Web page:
HIV-1 causes a persistent infection due to long-lived reservoirs of latently infected cells that present a barrier to achieving a cure. There are active efforts ongoing to eliminate the latently infected cells by using drugs that antagonize latency and activate viral gene expression. To date, the antagonists that have been identified tend to reactivate viral gene expression without efficiently killing the infected cells and clearing the reservoirs. Therefore, i may be necessary to develop immunotherapeutic approaches to ultimately clear the virus and cure disease. Cytotoxic T lymphocytes, which can recognize actively infected cells may aid in the clearance of reservoirs treated with latency antagonists. However, CTLs are limited in the extent to which they can effectively clear infection. Our long-term goal is to understand how to enable the immune response to more effectively recognize and eradicate latently infected cells that have been treated with latency antagonists. The overall objective of this application, which is the next step toward attainment of our long-term goal, is to identify compounds that maximize viral antigen presentation in HIV-infected cells. We hypothesize that while CTLs have activity against latently infected cells that have been induced to express HIV-1 genes, HIV-1 Nef, which down modulates MHC-I, limits the extent to which induced cells can be killed. Preliminary studies indicate that Nef inhibitors found in natural product extracts can reverse the effects of Nef and sensitize infected cells to CTL killing. These studies have led to the hypothesis that combination therapy with latency antagonists plus Nef inhibitors could act synergistically to clear reservoirs. The R21 phase of this proposal aims to complete the identification of inhibitory factors in high priority natural product extracts that contain anti-Nef activity. Upon successful completion of the R21 phase, The R33 phase will involve (1) determining the mechanism by which each factor inhibits Nef-mediated MHC-1 down modulation and (2) conducting lead compound optimization to improve the pharmaceutical properties and identify a leading drug candidate for development.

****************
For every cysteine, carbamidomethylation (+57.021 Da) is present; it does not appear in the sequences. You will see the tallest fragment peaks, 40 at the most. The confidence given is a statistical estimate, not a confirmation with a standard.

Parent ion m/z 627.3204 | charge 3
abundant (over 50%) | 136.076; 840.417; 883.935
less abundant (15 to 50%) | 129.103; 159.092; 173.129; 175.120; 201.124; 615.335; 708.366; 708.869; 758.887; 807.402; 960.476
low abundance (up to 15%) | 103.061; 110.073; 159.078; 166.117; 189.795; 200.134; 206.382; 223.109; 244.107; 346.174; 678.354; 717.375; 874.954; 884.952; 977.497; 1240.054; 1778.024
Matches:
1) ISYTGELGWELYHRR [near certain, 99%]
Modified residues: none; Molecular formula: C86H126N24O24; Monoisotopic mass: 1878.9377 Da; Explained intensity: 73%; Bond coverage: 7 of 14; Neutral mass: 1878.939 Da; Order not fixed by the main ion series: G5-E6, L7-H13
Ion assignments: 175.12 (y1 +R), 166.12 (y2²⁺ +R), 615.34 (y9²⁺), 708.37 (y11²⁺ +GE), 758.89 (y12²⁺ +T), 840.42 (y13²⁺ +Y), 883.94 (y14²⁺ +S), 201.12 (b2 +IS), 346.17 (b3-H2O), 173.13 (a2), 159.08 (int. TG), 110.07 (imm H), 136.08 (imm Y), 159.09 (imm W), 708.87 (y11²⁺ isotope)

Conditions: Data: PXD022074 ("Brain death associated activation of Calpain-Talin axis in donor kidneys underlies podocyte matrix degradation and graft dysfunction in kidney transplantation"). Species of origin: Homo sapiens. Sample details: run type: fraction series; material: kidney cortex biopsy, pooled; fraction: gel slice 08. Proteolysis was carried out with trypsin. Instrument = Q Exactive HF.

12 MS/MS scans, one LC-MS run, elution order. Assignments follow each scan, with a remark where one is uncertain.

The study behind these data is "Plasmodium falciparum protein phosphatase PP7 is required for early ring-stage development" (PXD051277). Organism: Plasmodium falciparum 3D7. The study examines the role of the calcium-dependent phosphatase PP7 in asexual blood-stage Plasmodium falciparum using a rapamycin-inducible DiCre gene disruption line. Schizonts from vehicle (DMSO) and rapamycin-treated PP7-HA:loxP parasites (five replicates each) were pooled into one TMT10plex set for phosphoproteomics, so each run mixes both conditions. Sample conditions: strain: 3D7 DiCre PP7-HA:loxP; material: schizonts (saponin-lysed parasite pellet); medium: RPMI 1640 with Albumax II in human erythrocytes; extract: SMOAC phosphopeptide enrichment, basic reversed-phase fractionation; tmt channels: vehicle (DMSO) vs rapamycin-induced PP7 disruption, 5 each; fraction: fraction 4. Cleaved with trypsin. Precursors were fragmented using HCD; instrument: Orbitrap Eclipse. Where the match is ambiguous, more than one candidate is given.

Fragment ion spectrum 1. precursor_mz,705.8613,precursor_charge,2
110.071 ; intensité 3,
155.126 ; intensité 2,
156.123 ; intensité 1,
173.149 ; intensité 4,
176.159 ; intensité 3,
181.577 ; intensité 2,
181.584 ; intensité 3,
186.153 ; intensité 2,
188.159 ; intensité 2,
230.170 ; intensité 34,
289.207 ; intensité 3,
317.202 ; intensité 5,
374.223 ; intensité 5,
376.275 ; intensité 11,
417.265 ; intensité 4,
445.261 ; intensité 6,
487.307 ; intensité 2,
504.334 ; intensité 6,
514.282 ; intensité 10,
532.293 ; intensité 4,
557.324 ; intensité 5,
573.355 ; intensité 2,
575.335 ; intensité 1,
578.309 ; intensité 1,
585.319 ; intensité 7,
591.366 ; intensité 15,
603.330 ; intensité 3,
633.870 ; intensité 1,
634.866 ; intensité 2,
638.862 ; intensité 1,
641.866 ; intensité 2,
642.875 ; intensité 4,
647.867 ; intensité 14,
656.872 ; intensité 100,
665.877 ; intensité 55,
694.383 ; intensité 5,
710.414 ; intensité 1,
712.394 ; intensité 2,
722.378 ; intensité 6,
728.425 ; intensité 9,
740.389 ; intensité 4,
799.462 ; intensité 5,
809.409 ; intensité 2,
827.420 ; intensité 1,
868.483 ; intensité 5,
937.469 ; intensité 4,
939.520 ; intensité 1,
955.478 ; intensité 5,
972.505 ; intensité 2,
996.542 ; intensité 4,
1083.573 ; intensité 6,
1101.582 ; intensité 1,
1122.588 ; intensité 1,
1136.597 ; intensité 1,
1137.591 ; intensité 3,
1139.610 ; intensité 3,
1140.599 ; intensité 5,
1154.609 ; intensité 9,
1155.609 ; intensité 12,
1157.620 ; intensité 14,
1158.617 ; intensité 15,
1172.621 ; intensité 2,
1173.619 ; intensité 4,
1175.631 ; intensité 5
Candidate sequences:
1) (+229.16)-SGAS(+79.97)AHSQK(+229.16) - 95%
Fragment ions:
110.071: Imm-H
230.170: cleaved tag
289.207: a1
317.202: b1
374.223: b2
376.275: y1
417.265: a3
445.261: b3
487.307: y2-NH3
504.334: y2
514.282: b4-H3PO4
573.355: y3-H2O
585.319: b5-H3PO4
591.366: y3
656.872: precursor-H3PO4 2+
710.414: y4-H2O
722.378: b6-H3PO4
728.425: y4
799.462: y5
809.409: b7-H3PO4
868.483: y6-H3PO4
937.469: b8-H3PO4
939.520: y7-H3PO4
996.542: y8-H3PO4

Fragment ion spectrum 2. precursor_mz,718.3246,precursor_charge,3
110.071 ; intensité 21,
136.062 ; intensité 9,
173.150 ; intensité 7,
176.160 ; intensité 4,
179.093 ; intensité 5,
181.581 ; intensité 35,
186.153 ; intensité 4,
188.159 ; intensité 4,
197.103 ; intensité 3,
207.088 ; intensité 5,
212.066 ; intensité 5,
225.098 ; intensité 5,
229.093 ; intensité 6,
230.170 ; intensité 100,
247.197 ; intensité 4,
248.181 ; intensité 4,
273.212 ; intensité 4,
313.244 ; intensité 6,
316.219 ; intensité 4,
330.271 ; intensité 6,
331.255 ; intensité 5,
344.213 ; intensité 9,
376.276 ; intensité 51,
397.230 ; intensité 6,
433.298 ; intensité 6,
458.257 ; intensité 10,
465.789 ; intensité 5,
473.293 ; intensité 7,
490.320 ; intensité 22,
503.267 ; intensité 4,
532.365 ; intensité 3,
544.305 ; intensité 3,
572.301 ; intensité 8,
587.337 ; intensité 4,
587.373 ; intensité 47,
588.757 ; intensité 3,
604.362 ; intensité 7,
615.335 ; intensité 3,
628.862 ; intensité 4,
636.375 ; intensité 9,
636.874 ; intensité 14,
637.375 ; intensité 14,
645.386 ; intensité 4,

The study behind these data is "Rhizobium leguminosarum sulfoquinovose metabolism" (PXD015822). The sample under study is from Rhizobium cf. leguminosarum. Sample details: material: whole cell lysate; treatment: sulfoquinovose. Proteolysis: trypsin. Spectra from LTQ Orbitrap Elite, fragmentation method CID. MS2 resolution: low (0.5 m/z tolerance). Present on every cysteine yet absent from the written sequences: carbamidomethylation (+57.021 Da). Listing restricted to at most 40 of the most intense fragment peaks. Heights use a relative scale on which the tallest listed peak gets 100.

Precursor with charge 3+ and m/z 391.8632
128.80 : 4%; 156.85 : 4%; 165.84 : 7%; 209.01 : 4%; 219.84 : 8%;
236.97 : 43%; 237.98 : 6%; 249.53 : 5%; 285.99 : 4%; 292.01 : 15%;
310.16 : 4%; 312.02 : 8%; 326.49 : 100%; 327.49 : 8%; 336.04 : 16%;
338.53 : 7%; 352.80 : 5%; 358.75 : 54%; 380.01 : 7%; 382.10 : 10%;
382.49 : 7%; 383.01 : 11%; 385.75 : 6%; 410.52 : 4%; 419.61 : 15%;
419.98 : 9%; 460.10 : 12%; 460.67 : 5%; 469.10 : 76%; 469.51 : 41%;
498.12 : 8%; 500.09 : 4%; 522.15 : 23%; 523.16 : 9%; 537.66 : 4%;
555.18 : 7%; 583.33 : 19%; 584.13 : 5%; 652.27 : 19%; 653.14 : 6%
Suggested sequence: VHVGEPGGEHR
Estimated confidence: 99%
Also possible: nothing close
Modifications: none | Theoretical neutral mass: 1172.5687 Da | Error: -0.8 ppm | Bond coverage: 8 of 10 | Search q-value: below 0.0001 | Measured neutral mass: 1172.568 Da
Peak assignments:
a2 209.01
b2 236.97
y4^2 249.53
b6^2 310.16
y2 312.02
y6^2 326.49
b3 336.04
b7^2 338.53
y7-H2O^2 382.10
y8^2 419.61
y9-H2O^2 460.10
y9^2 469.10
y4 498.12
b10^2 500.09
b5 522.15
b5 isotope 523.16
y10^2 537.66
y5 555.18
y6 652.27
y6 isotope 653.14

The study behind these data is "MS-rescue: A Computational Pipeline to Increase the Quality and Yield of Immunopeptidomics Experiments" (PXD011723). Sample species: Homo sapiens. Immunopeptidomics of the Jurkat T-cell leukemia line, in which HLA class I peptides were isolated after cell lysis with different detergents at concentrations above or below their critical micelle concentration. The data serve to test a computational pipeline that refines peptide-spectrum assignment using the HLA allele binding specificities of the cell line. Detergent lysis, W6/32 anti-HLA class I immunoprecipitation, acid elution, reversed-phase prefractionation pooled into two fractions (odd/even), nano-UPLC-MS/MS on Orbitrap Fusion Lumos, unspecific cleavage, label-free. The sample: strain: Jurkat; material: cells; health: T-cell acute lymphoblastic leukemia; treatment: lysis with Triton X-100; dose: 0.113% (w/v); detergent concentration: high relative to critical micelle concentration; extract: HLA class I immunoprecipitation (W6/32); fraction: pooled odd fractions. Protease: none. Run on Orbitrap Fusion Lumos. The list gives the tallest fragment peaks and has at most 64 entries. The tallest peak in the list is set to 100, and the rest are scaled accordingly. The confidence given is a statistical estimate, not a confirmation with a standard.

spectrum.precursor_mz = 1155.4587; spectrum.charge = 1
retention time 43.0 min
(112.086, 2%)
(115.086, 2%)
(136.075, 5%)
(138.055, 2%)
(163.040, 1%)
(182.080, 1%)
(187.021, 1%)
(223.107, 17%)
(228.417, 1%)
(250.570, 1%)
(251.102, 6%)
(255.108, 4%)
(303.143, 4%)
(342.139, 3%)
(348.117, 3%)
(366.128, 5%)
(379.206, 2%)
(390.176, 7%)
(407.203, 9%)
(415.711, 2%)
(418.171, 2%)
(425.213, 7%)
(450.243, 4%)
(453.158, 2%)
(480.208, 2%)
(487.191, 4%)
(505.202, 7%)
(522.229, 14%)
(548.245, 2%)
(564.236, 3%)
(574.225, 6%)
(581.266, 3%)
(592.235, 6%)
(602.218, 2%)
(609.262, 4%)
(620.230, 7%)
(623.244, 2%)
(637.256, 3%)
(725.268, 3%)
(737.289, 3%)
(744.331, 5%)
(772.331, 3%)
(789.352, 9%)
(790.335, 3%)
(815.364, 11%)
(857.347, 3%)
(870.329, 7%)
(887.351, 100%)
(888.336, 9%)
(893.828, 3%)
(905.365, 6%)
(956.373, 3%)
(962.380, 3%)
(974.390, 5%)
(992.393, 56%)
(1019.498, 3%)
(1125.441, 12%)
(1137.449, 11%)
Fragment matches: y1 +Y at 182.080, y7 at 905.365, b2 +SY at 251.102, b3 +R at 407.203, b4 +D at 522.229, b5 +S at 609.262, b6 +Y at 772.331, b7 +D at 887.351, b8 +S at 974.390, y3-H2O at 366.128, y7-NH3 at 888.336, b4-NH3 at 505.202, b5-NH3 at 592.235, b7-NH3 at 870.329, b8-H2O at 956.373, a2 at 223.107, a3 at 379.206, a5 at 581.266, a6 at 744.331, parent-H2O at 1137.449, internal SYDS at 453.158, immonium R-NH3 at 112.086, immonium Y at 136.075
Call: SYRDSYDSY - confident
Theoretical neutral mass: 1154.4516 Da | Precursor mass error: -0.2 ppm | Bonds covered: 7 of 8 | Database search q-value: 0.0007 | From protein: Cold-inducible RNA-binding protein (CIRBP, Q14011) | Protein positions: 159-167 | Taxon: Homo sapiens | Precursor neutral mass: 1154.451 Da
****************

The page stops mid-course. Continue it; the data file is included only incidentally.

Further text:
HIV is an incurable, pandemic virus that has infected millions of people globally and continues to infect nearly 40,000 people each year in the United States. Current therapeutic approaches control the virus but do not eradicate long-lived latently infected reservoirs. As a result, HIV infected people need to remain on continuous therapy. Our goal is to perform experiments that will reveal effective strategies to clear viral infection and allow people to discontinue therapy.